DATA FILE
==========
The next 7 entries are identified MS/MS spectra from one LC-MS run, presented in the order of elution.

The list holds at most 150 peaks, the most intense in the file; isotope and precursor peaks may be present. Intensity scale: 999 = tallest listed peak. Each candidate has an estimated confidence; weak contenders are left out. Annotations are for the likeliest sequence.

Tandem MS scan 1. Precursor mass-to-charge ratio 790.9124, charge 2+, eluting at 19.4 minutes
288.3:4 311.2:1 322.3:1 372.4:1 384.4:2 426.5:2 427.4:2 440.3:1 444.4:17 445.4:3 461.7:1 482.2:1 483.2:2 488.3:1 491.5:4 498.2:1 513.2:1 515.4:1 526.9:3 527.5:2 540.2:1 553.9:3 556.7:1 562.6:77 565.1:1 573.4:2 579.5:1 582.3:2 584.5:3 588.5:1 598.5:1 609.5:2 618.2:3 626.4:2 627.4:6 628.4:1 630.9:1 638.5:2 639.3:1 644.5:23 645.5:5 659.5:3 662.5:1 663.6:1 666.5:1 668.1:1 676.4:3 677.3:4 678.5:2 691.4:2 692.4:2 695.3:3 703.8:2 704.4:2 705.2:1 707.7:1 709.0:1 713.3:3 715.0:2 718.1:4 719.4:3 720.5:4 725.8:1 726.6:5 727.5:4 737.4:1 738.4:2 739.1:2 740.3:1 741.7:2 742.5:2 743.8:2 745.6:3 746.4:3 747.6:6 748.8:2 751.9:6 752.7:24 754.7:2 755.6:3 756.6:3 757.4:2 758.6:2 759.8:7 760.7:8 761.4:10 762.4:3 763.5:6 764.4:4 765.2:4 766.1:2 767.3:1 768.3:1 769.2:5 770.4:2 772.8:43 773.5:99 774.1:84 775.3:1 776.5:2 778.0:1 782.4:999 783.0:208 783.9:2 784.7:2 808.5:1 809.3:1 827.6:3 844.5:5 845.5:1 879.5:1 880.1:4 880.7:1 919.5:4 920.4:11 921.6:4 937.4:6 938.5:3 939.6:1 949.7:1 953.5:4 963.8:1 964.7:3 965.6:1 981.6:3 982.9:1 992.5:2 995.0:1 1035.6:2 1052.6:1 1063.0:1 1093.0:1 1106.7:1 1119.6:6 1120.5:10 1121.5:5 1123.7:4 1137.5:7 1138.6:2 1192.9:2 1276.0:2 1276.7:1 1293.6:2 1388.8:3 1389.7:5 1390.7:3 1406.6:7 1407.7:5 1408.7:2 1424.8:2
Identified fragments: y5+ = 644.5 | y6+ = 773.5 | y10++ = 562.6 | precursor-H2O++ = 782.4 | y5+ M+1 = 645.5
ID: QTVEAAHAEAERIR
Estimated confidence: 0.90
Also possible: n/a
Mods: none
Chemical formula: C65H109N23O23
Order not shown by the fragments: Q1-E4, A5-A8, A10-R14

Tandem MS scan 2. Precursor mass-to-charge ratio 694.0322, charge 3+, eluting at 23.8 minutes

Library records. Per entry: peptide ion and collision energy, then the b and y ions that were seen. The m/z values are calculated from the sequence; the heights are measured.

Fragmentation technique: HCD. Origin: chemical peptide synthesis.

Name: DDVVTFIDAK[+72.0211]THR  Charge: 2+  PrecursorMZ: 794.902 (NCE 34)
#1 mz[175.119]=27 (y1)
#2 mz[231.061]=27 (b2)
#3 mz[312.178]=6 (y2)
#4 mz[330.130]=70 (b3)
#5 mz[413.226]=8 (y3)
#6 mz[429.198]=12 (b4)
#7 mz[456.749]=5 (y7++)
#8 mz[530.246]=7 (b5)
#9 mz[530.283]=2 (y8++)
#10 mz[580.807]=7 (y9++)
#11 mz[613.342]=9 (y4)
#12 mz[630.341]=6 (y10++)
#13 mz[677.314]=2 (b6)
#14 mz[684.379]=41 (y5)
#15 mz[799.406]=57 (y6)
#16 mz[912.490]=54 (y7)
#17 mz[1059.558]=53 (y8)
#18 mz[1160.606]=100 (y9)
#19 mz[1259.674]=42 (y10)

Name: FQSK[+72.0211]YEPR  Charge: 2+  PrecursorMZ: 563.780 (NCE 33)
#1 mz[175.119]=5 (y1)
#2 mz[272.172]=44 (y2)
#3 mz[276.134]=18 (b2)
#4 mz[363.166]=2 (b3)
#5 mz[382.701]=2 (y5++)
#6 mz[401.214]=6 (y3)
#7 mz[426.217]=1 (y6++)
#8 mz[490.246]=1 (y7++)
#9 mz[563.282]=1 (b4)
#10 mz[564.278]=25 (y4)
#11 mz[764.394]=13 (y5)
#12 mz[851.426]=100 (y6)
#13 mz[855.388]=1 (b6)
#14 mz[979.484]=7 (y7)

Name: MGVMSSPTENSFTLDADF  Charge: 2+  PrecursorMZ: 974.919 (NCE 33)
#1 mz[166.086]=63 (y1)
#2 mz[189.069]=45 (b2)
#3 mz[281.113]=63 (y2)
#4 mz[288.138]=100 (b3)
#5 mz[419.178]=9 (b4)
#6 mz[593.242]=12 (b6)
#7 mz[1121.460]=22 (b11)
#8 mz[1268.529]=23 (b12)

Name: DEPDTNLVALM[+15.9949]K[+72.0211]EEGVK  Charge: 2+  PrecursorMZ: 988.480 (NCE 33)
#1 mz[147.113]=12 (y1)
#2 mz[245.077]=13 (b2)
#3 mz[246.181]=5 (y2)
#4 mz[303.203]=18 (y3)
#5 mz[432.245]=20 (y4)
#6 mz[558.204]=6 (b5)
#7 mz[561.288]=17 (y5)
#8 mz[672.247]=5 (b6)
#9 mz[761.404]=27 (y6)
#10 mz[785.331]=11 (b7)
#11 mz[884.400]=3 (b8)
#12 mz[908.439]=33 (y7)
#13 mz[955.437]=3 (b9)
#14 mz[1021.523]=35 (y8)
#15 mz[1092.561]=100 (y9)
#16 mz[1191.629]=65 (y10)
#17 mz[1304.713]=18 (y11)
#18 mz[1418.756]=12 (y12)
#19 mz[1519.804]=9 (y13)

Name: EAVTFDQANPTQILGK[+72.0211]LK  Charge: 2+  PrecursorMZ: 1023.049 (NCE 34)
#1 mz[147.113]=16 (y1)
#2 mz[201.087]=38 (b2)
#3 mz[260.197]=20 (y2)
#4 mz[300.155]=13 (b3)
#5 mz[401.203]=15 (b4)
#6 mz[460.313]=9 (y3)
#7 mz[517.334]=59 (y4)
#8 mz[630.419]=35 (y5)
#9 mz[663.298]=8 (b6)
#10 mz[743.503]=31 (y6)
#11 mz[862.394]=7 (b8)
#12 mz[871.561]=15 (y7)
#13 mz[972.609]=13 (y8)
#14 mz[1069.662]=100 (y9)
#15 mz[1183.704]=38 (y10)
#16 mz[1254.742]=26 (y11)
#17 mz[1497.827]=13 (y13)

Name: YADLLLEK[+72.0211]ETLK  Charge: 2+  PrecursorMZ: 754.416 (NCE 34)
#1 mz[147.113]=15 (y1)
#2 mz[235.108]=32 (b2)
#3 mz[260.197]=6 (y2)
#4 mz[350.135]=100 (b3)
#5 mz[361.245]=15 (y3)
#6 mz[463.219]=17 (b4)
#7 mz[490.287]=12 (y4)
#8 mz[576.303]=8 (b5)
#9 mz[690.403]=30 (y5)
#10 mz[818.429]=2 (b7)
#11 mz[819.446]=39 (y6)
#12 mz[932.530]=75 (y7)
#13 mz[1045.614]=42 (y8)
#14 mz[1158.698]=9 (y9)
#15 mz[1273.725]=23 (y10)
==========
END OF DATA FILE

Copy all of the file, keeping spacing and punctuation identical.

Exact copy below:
The next 7 entries are identified MS/MS spectra from one LC-MS run, presented in the order of elution.

The list holds at most 150 peaks, the most intense in the file; isotope and precursor peaks may be present. Intensity scale: 999 = tallest listed peak. Each candidate has an estimated confidence; weak contenders are left out. Annotations are for the likeliest sequence.

Tandem MS scan 1. Precursor mass-to-charge ratio 790.9124, charge 2+, eluting at 19.4 minutes
288.3:4 311.2:1 322.3:1 372.4:1 384.4:2 426.5:2 427.4:2 440.3:1 444.4:17 445.4:3 461.7:1 482.2:1 483.2:2 488.3:1 491.5:4 498.2:1 513.2:1 515.4:1 526.9:3 527.5:2 540.2:1 553.9:3 556.7:1 562.6:77 565.1:1 573.4:2 579.5:1 582.3:2 584.5:3 588.5:1 598.5:1 609.5:2 618.2:3 626.4:2 627.4:6 628.4:1 630.9:1 638.5:2 639.3:1 644.5:23 645.5:5 659.5:3 662.5:1 663.6:1 666.5:1 668.1:1 676.4:3 677.3:4 678.5:2 691.4:2 692.4:2 695.3:3 703.8:2 704.4:2 705.2:1 707.7:1 709.0:1 713.3:3 715.0:2 718.1:4 719.4:3 720.5:4 725.8:1 726.6:5 727.5:4 737.4:1 738.4:2 739.1:2 740.3:1 741.7:2 742.5:2 743.8:2 745.6:3 746.4:3 747.6:6 748.8:2 751.9:6 752.7:24 754.7:2 755.6:3 756.6:3 757.4:2 758.6:2 759.8:7 760.7:8 761.4:10 762.4:3 763.5:6 764.4:4 765.2:4 766.1:2 767.3:1 768.3:1 769.2:5 770.4:2 772.8:43 773.5:99 774.1:84 775.3:1 776.5:2 778.0:1 782.4:999 783.0:208 783.9:2 784.7:2 808.5:1 809.3:1 827.6:3 844.5:5 845.5:1 879.5:1 880.1:4 880.7:1 919.5:4 920.4:11 921.6:4 937.4:6 938.5:3 939.6:1 949.7:1 953.5:4 963.8:1 964.7:3 965.6:1 981.6:3 982.9:1 992.5:2 995.0:1 1035.6:2 1052.6:1 1063.0:1 1093.0:1 1106.7:1 1119.6:6 1120.5:10 1121.5:5 1123.7:4 1137.5:7 1138.6:2 1192.9:2 1276.0:2 1276.7:1 1293.6:2 1388.8:3 1389.7:5 1390.7:3 1406.6:7 1407.7:5 1408.7:2 1424.8:2
Identified fragments: y5+ = 644.5 | y6+ = 773.5 | y10++ = 562.6 | precursor-H2O++ = 782.4 | y5+ M+1 = 645.5
ID: QTVEAAHAEAERIR
Estimated confidence: 0.90
Also possible: n/a
Mods: none
Chemical formula: C65H109N23O23
Order not shown by the fragments: Q1-E4, A5-A8, A10-R14

Tandem MS scan 2. Precursor mass-to-charge ratio 694.0322, charge 3+, eluting at 23.8 minutes

Library records. Per entry: peptide ion and collision energy, then the b and y ions that were seen. The m/z values are calculated from the sequence; the heights are measured.

Fragmentation technique: HCD. Origin: chemical peptide synthesis.

Name: DDVVTFIDAK[+72.0211]THR  Charge: 2+  PrecursorMZ: 794.902 (NCE 34)
#1 mz[175.119]=27 (y1)
#2 mz[231.061]=27 (b2)
#3 mz[312.178]=6 (y2)
#4 mz[330.130]=70 (b3)
#5 mz[413.226]=8 (y3)
#6 mz[429.198]=12 (b4)
#7 mz[456.749]=5 (y7++)
#8 mz[530.246]=7 (b5)
#9 mz[530.283]=2 (y8++)
#10 mz[580.807]=7 (y9++)
#11 mz[613.342]=9 (y4)
#12 mz[630.341]=6 (y10++)
#13 mz[677.314]=2 (b6)
#14 mz[684.379]=41 (y5)
#15 mz[799.406]=57 (y6)
#16 mz[912.490]=54 (y7)
#17 mz[1059.558]=53 (y8)
#18 mz[1160.606]=100 (y9)
#19 mz[1259.674]=42 (y10)

Name: FQSK[+72.0211]YEPR  Charge: 2+  PrecursorMZ: 563.780 (NCE 33)
#1 mz[175.119]=5 (y1)
#2 mz[272.172]=44 (y2)
#3 mz[276.134]=18 (b2)
#4 mz[363.166]=2 (b3)
#5 mz[382.701]=2 (y5++)
#6 mz[401.214]=6 (y3)
#7 mz[426.217]=1 (y6++)
#8 mz[490.246]=1 (y7++)
#9 mz[563.282]=1 (b4)
#10 mz[564.278]=25 (y4)
#11 mz[764.394]=13 (y5)
#12 mz[851.426]=100 (y6)
#13 mz[855.388]=1 (b6)
#14 mz[979.484]=7 (y7)

Name: MGVMSSPTENSFTLDADF  Charge: 2+  PrecursorMZ: 974.919 (NCE 33)
#1 mz[166.086]=63 (y1)
#2 mz[189.069]=45 (b2)
#3 mz[281.113]=63 (y2)
#4 mz[288.138]=100 (b3)
#5 mz[419.178]=9 (b4)
#6 mz[593.242]=12 (b6)
#7 mz[1121.460]=22 (b11)
#8 mz[1268.529]=23 (b12)

Name: DEPDTNLVALM[+15.9949]K[+72.0211]EEGVK  Charge: 2+  PrecursorMZ: 988.480 (NCE 33)
#1 mz[147.113]=12 (y1)
#2 mz[245.077]=13 (b2)
#3 mz[246.181]=5 (y2)
#4 mz[303.203]=18 (y3)
#5 mz[432.245]=20 (y4)
#6 mz[558.204]=6 (b5)
#7 mz[561.288]=17 (y5)
#8 mz[672.247]=5 (b6)
#9 mz[761.404]=27 (y6)
#10 mz[785.331]=11 (b7)
#11 mz[884.400]=3 (b8)
#12 mz[908.439]=33 (y7)
#13 mz[955.437]=3 (b9)
#14 mz[1021.523]=35 (y8)
#15 mz[1092.561]=100 (y9)
#16 mz[1191.629]=65 (y10)
#17 mz[1304.713]=18 (y11)
#18 mz[1418.756]=12 (y12)
#19 mz[1519.804]=9 (y13)

Name: EAVTFDQANPTQILGK[+72.0211]LK  Charge: 2+  PrecursorMZ: 1023.049 (NCE 34)
#1 mz[147.113]=16 (y1)
#2 mz[201.087]=38 (b2)
#3 mz[260.197]=20 (y2)
#4 mz[300.155]=13 (b3)
#5 mz[401.203]=15 (b4)
#6 mz[460.313]=9 (y3)
#7 mz[517.334]=59 (y4)
#8 mz[630.419]=35 (y5)
#9 mz[663.298]=8 (b6)
#10 mz[743.503]=31 (y6)
#11 mz[862.394]=7 (b8)
#12 mz[871.561]=15 (y7)
#13 mz[972.609]=13 (y8)
#14 mz[1069.662]=100 (y9)
#15 mz[1183.704]=38 (y10)
#16 mz[1254.742]=26 (y11)
#17 mz[1497.827]=13 (y13)

Name: YADLLLEK[+72.0211]ETLK  Charge: 2+  PrecursorMZ: 754.416 (NCE 34)
#1 mz[147.113]=15 (y1)
#2 mz[235.108]=32 (b2)
#3 mz[260.197]=6 (y2)
#4 mz[350.135]=100 (b3)
#5 mz[361.245]=15 (y3)
#6 mz[463.219]=17 (b4)
#7 mz[490.287]=12 (y4)
#8 mz[576.303]=8 (b5)
#9 mz[690.403]=30 (y5)
#10 mz[818.429]=2 (b7)
#11 mz[819.446]=39 (y6)
#12 mz[932.530]=75 (y7)
#13 mz[1045.614]=42 (y8)
#14 mz[1158.698]=9 (y9)
#15 mz[1273.725]=23 (y10)